Date of Award
Open Access Thesis
College of Arts and Sciences
In the United States, extensive monetary resources are dedicated annually to support drug use prevention programs, but the sustainability of these interventions over time is often a neglected area of research. This study examines the moderating effect of capacity factors on the relationship between motivation factors and years interventions were sustained. We retained a sample of 29 evidence-based substance use prevention interventions implemented in 14 community coalitions as part of the Strategic Prevention Framework State Incentive Grant (SPF SIG) in Tennessee. Primary data were collected through interviews about each intervention conducted five-and-a-half years after SPF SIG funding ended. These interviews included scale data about motivation factors related to sustainability and a qualitative question asking participants why they thought the intervention was sustained or not. Secondary data previously collected about organizational capacities were also examined. We found that capacity factors of change in coalition formalization, change in data resources, and change in funding moderated the relationship between the motivation factor of trialability and years interventions were sustained. Change in coalition formalization and change in data resources also moderated the relationship between the other motivation factor of interest, relative advantage, and years interventions were sustained. These findings suggest that motivational factors may be particularly important in low-resourced coalitions. The qualitative data suggest that participants perceived relationships among stakeholders, compatibility, observability, and funding to have been critical factors for the sustainability of the interventions implemented by their coalitions. The results of this study will be important for theorybuilding and suggestions for future research regarding the complex factors that lead to sustainability of interventions.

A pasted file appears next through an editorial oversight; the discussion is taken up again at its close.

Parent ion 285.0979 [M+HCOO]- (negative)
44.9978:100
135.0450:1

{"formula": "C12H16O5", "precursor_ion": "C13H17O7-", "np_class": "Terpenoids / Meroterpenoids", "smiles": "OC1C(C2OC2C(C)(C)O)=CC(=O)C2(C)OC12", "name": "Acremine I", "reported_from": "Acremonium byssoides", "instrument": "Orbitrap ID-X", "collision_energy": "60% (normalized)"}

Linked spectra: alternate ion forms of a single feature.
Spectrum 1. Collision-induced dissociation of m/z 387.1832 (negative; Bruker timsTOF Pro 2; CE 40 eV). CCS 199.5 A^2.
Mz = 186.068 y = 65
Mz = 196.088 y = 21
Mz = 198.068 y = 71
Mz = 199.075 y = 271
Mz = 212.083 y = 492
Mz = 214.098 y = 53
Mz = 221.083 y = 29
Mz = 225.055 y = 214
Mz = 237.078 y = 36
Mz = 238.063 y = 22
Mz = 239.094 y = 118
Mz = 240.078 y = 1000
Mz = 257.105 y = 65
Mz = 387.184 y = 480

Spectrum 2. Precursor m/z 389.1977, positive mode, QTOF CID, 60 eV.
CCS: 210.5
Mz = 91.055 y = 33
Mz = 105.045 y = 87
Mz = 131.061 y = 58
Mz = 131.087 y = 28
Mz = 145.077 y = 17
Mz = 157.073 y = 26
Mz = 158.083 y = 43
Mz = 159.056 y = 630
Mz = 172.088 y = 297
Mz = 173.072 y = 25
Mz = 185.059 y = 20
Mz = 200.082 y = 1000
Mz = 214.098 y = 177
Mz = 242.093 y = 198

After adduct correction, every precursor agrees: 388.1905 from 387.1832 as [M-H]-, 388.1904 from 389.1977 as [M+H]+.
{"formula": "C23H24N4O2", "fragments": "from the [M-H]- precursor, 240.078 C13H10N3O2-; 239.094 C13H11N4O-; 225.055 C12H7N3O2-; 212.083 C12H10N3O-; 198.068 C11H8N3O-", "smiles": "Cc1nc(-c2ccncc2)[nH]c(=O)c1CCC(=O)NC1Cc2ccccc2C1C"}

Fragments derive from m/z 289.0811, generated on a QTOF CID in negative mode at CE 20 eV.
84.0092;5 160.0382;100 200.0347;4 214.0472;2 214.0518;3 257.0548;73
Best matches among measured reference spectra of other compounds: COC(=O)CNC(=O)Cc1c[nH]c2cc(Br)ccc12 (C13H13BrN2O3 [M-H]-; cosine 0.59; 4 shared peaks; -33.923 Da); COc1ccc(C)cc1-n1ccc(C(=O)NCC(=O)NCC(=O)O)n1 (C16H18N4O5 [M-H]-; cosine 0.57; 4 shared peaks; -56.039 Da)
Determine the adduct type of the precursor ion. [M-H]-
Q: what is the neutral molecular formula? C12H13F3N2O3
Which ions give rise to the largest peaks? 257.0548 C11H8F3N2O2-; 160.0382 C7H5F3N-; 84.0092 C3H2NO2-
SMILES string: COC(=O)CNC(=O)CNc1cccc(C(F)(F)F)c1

Kenworthy, T.(2018). Sustaining Evidence-Based Substance Use Prevention Interventions: A Five-And-A-Half Year Follow-Up Study. (Master's thesis). Retrieved from https://scholarcommons.sc.edu/etd/4917